The whole thing is here. Quite entertaining.
Edited to add: Found via Podblack. Lots more good stuff there, too. I’d have credited it earlier, but tabbed browsing is a great way of losing sources.
I joined Facebook last weekend. There are folks I’d like to spend time with who are using it to arrange meetups, and I want to be a part of that. But I’m still ambivalent.
I’ve spent most of my life resisting community. I was miserable in Girl Scouts (really, who packs nail polish and cute outfits to go to camp?). School was one arcane set of rules and expectations after another, very few of which actually involved learning. Freedom finally came with a transfer to the U of M, which was big enough to pull communities apart into individuals. Every job I’ve had I’ve shredded the fixed job description, so I’m the only person doing exactly what I’m doing, and I’m working with people across the company.
Some of my disinclination toward community is natural introversion. I can spend days on end alone without noticing. I can go months or years without talking to people I really like. I read and appreciate blogs while rarely needing to contribute my opinion. None of this is community-building behavior, and communities reward active membership.
Some is contrariness. I don’t know how much is natural and how much is survival strategy, but I have an unholy love of argument, counterexamples and logical loopholes. The more time I spend as part of a group, the more I emphasize me/them differences, the more I pick at the underlying basis for cohesion. (Strangely, I often don’t hit this point with individuals.) This does not always make me popular with the group.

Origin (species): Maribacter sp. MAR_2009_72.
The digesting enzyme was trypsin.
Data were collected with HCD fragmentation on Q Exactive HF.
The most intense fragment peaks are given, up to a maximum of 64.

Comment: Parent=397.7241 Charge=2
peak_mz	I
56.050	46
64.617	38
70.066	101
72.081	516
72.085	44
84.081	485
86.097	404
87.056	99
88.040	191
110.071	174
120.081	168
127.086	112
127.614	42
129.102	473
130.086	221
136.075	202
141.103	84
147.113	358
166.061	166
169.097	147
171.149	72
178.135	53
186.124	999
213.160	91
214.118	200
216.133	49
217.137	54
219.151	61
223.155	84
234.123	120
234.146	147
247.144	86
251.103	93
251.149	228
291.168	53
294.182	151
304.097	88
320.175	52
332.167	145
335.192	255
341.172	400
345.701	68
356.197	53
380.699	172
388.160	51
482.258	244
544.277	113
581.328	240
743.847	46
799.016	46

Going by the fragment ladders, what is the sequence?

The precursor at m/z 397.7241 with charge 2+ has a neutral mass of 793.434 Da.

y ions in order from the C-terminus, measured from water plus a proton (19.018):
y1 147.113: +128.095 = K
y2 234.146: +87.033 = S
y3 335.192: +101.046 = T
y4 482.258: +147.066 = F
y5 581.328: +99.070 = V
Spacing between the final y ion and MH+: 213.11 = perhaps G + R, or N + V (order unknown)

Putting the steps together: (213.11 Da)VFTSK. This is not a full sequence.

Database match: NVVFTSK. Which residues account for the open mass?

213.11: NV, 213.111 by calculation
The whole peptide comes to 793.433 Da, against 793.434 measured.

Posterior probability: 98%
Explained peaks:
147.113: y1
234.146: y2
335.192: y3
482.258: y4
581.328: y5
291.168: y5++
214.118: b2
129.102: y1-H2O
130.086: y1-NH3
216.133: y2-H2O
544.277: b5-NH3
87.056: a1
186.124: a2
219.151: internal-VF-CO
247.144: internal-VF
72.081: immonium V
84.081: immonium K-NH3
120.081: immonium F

Some is a really strong identity. I’ve spent years figuring out what I like, what I want and what I’m capable of. Yes, my identity evolves, but the parts that aren’t in flux are quite solidly fixed. Even the most diverse community, over time, tends to develop its own identity. “We think…” “We believe…” Swinging off the ends of bell curves as I often do, it can come down to a choice between the group identity and my own. Which do you think I’m going to go with?
So I tend to drift into and out of communities. When I enter, I do so gingerly. When I leave, I generally keep in contact with one or two individuals. Facebook could be a great way to hang onto these people. But its purpose is to build community, so I’m a little twitchy at the moment.
I don’t know his name, but he’s awfully cute.
On our way to work, Ben and I pass a tiny fenced yard. Every month or two, there’s a very large German shepherd hanging out, deafeningly defending his territory. We greet him when we pass, saying, “Hello, puppy.” in the tones reserved for the cutest dogs, and offering him our hands through the chain link fence. He always sniffs and settles down.
On Thursday, instead of settling down, he pawed at the chain link. Then he reared up and came down on both forelegs, rubbing his nose on the snow. Puppy wanted to play.
We were tempted. We really were. But even if we hadn’t needed to go to work, something tells me the owners–the people who keep an oversized shepherd in their tiny yard on the edge of downtown–wouldn’t be thrilled if we showed up on their doorstep saying, “Your guard dog just invited us to play. Do you mind if we hang out in your yard for a little bit?”
So we just won’t tell them. But I still have a new friend.